(If you want my opinion of the real value of Gore on the climate change issue, it's his points on policy... not the science. Case in point: in An Inconvenient Truth, at one point, he points out the folly of American automobile emissions policies in terms of the economic costs of competing with foreign manufacturers... not in science terms. THAT is, in my mind, one of the most important parts of An Inconvenient Truth - and it is a tactic Gore is now following up on, more so than harping on the science, because Gore is no fool. He knows where his strengths are.)
Cliffer
Global warming can make the earth colder and colder? like the ice-age before?
ocalhoun
Cliffer wrote:
Global warming can make the earth colder and colder? like the ice-age before?

Rolling Eyes

Yes, yes, that right. Global warming makes the whole earth colder. Makes perfect sense.


(Though personally, I think we should be grateful it's warming up. Warming is less harmful than cooling, and may actually be beneficial in many way.)
Indi
ocalhoun wrote:
Cliffer wrote:
Global warming can make the earth colder and colder? like the ice-age before?

Rolling Eyes

Yes, yes, that right. Global warming makes the whole earth colder. Makes perfect sense.


(Though personally, I think we should be grateful it's warming up. Warming is less harmful than cooling, and may actually be beneficial in many way.)

Actually, global warming can and probably will make the whole Earth colder.

The Earth is a very complex thermodynamic system that is unstable and chaotic. It's not intuitive. The only way to understand it is to think very carefully about the potential thermodynamic interactions of all the various parts of the system.

That's why the preferred term now is "climate change", not "global warming" - because "warming" is only the short term average trend, and accounts for neither local variation nor long-term effects.
ocalhoun
Indi wrote:

That's why the preferred term now is "climate change", not "global warming" - because "warming" is only the short term average trend, and accounts for neither local variation nor long-term effects.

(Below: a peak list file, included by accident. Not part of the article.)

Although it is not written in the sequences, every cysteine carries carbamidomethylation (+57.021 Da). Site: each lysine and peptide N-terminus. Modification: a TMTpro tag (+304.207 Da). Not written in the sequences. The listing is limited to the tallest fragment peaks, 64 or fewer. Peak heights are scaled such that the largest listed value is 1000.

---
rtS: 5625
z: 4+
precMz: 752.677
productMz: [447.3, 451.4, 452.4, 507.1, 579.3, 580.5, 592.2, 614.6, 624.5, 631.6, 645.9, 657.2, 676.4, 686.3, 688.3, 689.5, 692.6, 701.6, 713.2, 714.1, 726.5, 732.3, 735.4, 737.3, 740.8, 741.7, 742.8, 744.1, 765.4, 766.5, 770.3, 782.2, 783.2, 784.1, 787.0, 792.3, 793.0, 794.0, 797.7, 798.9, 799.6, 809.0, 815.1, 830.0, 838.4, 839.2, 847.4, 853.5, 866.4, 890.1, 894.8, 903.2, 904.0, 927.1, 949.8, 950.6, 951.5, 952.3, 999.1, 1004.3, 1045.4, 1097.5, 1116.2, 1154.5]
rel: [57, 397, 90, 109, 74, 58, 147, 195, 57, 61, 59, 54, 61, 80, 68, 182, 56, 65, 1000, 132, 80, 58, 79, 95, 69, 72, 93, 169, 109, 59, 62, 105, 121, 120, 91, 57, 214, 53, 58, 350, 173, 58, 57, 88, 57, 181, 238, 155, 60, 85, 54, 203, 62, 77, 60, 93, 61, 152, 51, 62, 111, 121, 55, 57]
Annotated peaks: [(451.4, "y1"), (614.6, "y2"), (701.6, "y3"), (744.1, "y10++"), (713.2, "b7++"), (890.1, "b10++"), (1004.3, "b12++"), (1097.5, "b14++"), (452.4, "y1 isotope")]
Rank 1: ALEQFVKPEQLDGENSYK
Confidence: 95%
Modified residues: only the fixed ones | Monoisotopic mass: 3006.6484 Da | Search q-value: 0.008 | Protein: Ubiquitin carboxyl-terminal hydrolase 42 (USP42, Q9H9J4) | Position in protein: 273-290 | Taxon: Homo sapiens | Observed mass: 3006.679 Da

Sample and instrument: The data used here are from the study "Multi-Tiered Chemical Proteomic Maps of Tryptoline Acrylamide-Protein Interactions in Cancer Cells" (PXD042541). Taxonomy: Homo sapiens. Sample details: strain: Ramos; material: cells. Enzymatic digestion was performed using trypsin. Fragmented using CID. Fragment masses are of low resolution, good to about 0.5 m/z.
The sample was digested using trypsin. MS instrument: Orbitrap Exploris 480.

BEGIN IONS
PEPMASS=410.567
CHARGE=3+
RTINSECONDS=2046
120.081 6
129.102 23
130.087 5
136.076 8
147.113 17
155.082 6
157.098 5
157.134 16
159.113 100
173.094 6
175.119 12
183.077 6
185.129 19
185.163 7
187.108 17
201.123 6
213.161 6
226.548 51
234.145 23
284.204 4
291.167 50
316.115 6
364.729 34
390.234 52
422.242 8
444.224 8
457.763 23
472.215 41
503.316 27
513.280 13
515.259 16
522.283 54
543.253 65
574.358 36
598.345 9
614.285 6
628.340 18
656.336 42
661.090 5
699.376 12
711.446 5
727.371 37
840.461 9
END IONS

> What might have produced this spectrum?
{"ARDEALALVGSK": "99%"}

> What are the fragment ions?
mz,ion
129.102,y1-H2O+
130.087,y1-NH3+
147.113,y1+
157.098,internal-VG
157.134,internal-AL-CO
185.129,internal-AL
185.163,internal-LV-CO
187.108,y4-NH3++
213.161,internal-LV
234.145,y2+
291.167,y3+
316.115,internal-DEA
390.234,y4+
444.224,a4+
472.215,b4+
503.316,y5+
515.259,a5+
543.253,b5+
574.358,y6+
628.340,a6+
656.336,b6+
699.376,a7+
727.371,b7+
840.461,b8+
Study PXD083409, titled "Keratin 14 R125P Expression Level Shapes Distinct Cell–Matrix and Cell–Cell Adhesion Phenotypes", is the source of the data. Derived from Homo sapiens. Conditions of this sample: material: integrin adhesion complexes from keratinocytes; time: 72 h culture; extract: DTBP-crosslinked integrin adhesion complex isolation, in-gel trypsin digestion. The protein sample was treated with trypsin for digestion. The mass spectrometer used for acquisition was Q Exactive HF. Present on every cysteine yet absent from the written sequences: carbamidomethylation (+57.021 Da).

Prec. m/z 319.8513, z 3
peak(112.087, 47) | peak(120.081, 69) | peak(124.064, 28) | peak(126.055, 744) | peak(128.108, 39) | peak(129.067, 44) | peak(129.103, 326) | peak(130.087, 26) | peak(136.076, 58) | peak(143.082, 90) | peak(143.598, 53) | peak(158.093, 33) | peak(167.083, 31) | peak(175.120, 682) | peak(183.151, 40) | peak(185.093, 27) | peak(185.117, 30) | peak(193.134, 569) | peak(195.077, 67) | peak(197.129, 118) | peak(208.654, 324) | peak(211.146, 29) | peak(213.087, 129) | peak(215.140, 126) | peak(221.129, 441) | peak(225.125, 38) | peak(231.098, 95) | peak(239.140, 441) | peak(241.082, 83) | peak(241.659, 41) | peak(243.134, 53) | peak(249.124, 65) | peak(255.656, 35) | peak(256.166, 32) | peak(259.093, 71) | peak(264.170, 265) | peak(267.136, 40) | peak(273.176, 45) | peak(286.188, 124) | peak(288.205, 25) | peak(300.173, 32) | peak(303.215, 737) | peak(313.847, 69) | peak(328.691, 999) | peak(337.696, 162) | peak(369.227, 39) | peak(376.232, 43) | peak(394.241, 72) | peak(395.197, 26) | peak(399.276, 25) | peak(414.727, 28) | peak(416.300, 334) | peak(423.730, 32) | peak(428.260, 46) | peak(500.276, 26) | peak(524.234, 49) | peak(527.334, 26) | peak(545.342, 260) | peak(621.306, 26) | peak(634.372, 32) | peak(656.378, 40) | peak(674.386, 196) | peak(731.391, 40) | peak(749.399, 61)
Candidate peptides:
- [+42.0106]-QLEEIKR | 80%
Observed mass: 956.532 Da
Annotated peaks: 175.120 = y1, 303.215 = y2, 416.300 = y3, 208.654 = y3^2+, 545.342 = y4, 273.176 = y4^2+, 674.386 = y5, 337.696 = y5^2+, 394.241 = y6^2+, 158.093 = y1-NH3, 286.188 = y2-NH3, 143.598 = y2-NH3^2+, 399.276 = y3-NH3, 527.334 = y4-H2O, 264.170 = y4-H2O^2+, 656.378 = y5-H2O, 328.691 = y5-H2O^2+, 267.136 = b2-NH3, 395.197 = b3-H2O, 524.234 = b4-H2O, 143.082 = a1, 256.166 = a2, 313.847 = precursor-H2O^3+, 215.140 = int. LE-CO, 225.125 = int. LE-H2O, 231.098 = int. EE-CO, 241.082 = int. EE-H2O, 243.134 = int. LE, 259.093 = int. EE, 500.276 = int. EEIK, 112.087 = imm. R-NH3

If the warming trend is only a 'short term average trend', what is everybody worried about?
TBSC
Indi wrote:
azoundria wrote:
Heaven forbid Al Gore might want to use his movie for self promotion...

Gore could use his movie to promote tap-dancing if he wants. But how is that relevant?

i am quite sure that Gore honestly believes he did a very good job presenting an honest and scientifically accurate case for climate change, and i am also quite sure that he hoped his film would be a good resource for climate change science facts (along with being self-promotion, perhaps). i don't doubt Gore's good motives, and i don't doubt that he tried very hard to present a scientifically accurate picture of the problem.

But AL GORE IS NOT A SCIENTIST. And his movie should, because of that (because he almost certainly had the last word in what went in it), not be taken as a legitimate "science documentary". Or, to put it another way, if you want to know what the truth about climate change science is, you should not use An Inconvenient Truth as your ultimate source. You should use scientists as your ultimate source.

That being said, there is nothing wrong with using An Inconvenient Truth as a starting point, because real scientists have looked it over and said it's pretty good (science-wise). It's not perfect, of course, and where science and Gore disagree, i think it's obvious who you should go with.

Here's my take on it. If you're curious about climate change, go ahead and watch An Inconvenient Truth. It's not only a fairly accurate depiction of the problem, it's a very well made documentary (personally, i love the theatrics with Gore using the lift on the graph of CO₂). As an introduction to the issue, it's fantastic. BUT, if you want to enter the debate on whether it's real or not, you'd better effing well go beyond Gore. Because Gore is not a scientist, he is a politician who made a really good movie that covers the topic. He's as much an authority on climate change for making An Inconvenient Truth as Micheal Moore is on health care for making Sicko - in other words, not at all. An Inconvenient Truth should be your launch pad if you're interested in the topic, from which you then move on to the real arguments, issues and science. It should not be where you stop and plant your flag.

In other words, if you're arguing that climate change is real, and the only exposure you have on the subject is Gore, then you really don't know what you're talking about. And if you're arguing against climate change, and you raise Gore as a talking point, you're a bloody idiot.

(If you want my opinion of the real value of Gore on the climate change issue, it's his points on policy... not the science. Case in point: in An Inconvenient Truth, at one point, he points out the folly of American automobile emissions policies in terms of the economic costs of competing with foreign manufacturers... not in science terms. THAT is, in my mind, one of the most important parts of An Inconvenient Truth - and it is a tactic Gore is now following up on, more so than harping on the science, because Gore is no fool. He knows where his strengths are.)